It all began when Dylan Raasch, a bassist with intentions of starting up a band, attended a party in 2004. At one point, he began to hear the faint sounds of an acoustic guitar strumming a track by the Shins. Out of curiosity, he followed the resonance and found Ronnie Dudek playing casually in another room. Immediately impressed, the two began to talk about their musical interests and artistic intentions, struck by the instantaneous similarities. Both were looking to move on from past projects, hoping to mold a sound that was more reminiscent of locally influential San Diego bands in the process. At party’s end, they exchanged a demo CD and phone numbers, turning a meeting that occurred merely by chance into something that could mold their indefinite futures. Drummer Chris Cote quickly joined the duo and the group wrote and recorded Introstay, their debut EP, in late 2004. During the recording phase of the EP, classically trained pianist Mia Stefanko also joined the group. The group then continued to tour throughout California, writing a batch of new material in the process. The material has progressed to become Inva De Siva, Years Around The Sun’s first full-length album. Though Coste left the group to pursue other career goals in the midst of the album’s writing process, local San Diego drummer Evan Caleb Yearsly joined and quickly supplemented the group’s percussive vacancy.

I found it interesting to see that Years Around The Sun has actively toured with Pinback, a band who has clearly had a distinctive influence on the budding four-piece. Though the instrumentation and tempo is generally not placid enough to be wholly reminiscent of Pinback, dual vocalists Raasch and Dudek find a similar landing point in their delivery of fluid indie-rock that is adeptly led by a variety of overlapping guitar and keyboard progressions. Their vocal tone remains constantly aggressive in the same vein as Modest Mouse’s Isaac Brock, and the fast-paced guitars usually create additional instrumental comparisons in that regard. “Failing At Art”, a track that appears likely to be one of the first singles off the recently released Inva De Siva, takes this concisely effective approach and turns it into an effort that finds Years Around The Sun at their most accessible. The guitars and rhythm section work together frantically, tying in with ardent vocals to create an infectious fusion of indie-rock and punk that groups like Modest Mouse have popularized with massive success. The chorus of “Failing At Art” is introduced immediately and, though it does not provide much differentiation from the similarly executed verse, the transitional tendencies of every instrument involved makes each go-around that much more rewarding. “Set your eyes or it will haunt you,” the soaring vocals warn, high-pitched but hardly to an annoying extent. With its accessibility leading the cause, “Failing At Art” seems like the group’s best bet of receiving substantial radio play outside of San Diego.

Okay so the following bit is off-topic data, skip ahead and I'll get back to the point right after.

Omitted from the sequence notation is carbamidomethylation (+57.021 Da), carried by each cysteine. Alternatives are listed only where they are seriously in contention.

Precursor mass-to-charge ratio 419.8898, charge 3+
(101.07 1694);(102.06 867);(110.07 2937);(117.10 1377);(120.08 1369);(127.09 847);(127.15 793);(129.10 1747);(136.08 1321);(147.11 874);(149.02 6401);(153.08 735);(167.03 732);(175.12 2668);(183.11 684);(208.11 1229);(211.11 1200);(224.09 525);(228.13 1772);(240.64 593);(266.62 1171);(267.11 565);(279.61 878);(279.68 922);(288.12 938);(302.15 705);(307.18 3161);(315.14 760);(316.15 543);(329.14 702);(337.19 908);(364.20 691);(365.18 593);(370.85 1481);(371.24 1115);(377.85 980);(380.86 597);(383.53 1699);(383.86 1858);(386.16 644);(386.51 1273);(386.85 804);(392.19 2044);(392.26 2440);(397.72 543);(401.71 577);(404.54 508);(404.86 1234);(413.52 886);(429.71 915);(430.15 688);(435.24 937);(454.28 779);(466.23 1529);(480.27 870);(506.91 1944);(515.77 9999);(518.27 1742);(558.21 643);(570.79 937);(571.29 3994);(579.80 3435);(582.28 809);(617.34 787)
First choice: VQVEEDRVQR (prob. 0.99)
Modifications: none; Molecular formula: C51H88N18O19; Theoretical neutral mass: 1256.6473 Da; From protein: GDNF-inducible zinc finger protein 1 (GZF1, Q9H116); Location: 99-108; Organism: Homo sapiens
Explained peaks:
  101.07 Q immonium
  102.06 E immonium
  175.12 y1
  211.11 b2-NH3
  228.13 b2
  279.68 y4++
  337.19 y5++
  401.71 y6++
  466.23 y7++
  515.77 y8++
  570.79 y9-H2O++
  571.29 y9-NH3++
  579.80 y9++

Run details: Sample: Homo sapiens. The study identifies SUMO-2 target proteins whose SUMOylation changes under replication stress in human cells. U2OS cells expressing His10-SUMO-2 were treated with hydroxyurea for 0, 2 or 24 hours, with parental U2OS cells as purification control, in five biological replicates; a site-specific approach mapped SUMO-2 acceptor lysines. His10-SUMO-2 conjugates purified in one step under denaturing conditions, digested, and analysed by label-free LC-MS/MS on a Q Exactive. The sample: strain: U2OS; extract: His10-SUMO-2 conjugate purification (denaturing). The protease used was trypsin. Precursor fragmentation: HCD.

“Roundabout” finds the group at their current peak of ambition, containing a similar degree of catchiness found in tracks like “Failing At Art” while simultaneously managing to incorporate more diverse song structures and instrumental alternations. Also, when compared to the guitar-led “Failing At Art”, it is more demonstrative of Stefanko’s vital collaborations as a keyboardist. She provides the song’s melodic backbone with the increasingly subtle repetition of a lushly incorporated keyboard, enhanced appropriately with touches of reverb that sustains the twinkling content. Guitars and keys remain in a steady mixture for the duration of the track, but the most particularly engaging moments occur when the keys are tied into the rhythm section exclusively, providing a sense of intimacy that a handful of moments on Inva De Sa - Obscure Sound

""Inva de Siva" Years Around the Sun"

Blending the noir atmosphere and lush melodicism of 1980s new romantic with a touch of alt-rock edginess, San Diego's Years Around the Sun has produced a second album that is polished, confident and full of great pop songs.

Thickly arranged with a nice, fat sound to the mix, "Inva de Siva" has the kind of plush-pile wall of sound that is pure luxury on the ears. Intricate instrumental passages are brought prominently to the front, with echoed vocal harmonies providing aural depth.